There’s no NFC support with the One mini, unlike the One, but 4G LTE support is included. There’s no infrared, either – this was a surprise addition in the One. The processor is a dual-core 1.4GHz model and it is supported by 1GB of RAM. The HTC One has a quad-core processor, but remember the One mini is a considerable step down in price (for a detailed spec shootout, check out our spec comparison between the HTC One and One mini).

Camera photos were actually okay, with the HDR setting easy to get to from the camera menu, and this helps out in lower light situations as long as there isn’t a huge difference in the brightness of the scene you’re trying to capture. But there’s a long way to go before HTC can claim to allow you to leave the big camera at home. Zoe makes an appearance here too – that’s HTC’s facility to take lots of images in quick succession and then select the best or even produce a multi-shot action sequence.

Having Android 4.2 on board is a real plus, but I’m not sure I like where HTC is going with Sense 5. BlinkFeed, the news and social media information resource that fills a home screen, doesn’t do it for me and just as with the One you can’t remove it. It is set as the home screen by default and you can set another screen to take this role, but BlinkFeed is still there filling up a home screen that could be used for other things.

Maybe if BlinkFeed ever lets me add the news sources I want rather than selecting from a subset it thinks I might like, I could warm to it. But for now it’s a waste of a home screen.

Image 1 of 10



Image 2 of 10



Image 3 of 10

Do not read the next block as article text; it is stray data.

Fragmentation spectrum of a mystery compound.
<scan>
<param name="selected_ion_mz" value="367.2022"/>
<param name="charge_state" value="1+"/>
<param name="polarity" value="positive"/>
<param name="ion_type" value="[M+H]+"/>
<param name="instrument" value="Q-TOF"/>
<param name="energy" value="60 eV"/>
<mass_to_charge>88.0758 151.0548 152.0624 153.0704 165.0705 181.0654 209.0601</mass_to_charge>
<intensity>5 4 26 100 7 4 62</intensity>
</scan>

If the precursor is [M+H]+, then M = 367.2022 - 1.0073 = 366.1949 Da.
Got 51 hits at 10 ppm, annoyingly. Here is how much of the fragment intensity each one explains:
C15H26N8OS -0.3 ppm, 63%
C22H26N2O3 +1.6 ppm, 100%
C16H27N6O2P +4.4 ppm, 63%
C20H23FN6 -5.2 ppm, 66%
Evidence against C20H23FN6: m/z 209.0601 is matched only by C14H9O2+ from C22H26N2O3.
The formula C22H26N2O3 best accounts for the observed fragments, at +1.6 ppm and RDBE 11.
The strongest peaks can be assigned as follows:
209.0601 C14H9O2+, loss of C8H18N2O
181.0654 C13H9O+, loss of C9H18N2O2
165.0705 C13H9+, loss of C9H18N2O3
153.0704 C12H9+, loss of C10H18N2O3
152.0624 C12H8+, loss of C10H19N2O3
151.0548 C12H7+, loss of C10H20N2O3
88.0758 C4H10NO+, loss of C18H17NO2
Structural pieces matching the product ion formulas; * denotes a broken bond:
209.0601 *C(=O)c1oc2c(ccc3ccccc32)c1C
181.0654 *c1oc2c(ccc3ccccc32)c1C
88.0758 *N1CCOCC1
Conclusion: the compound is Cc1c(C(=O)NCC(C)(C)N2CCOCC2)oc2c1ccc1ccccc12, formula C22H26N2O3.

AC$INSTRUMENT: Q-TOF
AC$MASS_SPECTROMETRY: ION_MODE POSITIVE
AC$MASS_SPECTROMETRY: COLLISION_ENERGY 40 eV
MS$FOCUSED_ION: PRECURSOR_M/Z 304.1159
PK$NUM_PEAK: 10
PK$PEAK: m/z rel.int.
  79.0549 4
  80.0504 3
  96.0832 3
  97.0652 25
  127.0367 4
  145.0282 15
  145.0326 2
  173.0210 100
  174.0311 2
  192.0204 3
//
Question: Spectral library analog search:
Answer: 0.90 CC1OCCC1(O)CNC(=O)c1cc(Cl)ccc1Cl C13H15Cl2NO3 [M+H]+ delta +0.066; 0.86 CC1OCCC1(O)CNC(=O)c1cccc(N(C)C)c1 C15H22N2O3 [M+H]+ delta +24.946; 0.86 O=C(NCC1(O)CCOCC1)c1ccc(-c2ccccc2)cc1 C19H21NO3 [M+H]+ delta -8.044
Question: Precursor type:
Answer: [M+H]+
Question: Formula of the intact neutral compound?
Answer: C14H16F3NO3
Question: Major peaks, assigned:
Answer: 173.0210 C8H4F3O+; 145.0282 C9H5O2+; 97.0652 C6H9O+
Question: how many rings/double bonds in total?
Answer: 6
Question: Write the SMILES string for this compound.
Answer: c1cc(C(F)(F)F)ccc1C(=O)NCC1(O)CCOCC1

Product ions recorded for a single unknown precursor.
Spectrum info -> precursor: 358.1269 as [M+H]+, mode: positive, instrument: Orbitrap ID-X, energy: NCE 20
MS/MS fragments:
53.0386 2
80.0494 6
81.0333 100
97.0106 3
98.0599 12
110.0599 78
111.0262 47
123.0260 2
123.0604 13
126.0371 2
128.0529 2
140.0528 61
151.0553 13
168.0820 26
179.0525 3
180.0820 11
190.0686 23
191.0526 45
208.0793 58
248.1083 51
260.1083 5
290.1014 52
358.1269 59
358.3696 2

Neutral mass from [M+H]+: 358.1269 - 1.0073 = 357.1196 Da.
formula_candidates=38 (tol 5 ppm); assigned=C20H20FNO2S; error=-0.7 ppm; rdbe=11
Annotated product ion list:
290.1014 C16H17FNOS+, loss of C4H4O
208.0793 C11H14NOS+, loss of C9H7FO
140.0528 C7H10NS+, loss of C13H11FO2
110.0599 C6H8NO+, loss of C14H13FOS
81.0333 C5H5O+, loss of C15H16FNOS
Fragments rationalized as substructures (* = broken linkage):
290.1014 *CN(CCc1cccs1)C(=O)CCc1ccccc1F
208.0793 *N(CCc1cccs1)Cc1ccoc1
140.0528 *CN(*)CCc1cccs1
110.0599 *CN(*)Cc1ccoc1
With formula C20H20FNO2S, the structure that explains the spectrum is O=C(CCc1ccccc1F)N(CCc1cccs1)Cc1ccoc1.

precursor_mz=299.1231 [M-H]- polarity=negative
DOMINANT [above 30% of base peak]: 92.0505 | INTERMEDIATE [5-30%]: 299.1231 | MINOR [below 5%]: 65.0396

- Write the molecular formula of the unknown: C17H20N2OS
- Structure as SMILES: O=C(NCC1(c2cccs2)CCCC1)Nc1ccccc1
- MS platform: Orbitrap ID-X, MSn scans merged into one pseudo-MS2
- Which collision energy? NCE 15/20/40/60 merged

Image 4 of 10



Image 5 of 10



Image 6 of 10



Image 7 of 10



Image 8 of 10



Image 9 of 10



Image 10 of 10



I don’t really like the app drawer either. I don’t need the time and weather showing when I am looking for apps – I’d much rather be able to see more app icons on the first app screen. As it is when you scroll down past the time and weather info you are into a four tall and three wide grid, as opposed to the three by three one you get when you enter the app drawer.


The HTC One mini is almost a perfect mini-me for the HTC One. So, the things I liked about the original One I broadly like here, and the things I disliked, well, you get the picture. The screen is great, as is the sound quality – and I like the design too. BlinkFeed is a pain, and Zoe is an acquired taste. The absence of microSD for storage expansion is also an annoyance. The One mini could just be a more popular handset than the One, not least because it is more ergonomic for the hand and pocket, and more wallet-friendly.


Manufacturer and Model

HTC One mini


GSM 850/900/1800/1900; HSPA 900/1900/2100; 4G LTE


1.4GHz dual-core





Storage expansion



4.3in, 1,280 x 720

Main camera

4 megapixel (UltraPixel)

Front camera

1.6 megapixel (UltraPixel)







FM radio





132 x 63.2 x 9.25mm




Android 4.2